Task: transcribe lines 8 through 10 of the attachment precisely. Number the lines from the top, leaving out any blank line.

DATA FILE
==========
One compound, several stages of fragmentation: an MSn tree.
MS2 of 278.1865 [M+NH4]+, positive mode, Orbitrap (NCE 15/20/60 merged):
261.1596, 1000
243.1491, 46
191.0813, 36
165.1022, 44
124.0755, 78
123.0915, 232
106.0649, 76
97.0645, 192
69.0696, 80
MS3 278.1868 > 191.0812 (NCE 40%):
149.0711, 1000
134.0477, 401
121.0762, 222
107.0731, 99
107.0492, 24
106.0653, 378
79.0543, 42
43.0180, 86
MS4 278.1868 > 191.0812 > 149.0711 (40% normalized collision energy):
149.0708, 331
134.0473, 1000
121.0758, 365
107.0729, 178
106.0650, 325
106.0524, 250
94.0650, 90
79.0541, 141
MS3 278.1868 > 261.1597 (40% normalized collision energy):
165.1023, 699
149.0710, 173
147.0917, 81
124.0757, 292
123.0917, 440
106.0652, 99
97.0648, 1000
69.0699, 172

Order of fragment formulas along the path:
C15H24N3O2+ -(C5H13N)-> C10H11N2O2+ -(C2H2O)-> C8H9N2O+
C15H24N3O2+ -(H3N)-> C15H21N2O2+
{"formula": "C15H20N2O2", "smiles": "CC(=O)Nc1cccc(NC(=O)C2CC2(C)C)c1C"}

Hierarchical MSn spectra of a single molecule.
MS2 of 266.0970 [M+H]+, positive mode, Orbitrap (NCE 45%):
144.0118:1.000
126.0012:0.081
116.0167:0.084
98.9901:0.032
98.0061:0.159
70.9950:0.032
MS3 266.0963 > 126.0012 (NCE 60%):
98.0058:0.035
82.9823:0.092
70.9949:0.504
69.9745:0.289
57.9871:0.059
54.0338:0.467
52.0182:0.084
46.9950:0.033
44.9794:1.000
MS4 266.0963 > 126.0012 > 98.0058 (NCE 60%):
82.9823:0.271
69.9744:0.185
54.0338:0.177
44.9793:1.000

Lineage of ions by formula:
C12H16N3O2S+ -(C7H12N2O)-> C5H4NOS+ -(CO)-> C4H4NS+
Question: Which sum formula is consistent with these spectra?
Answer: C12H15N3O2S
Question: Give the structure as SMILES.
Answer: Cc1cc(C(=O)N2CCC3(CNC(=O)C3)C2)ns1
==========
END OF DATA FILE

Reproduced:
123.0915, 232
106.0649, 76
97.0645, 192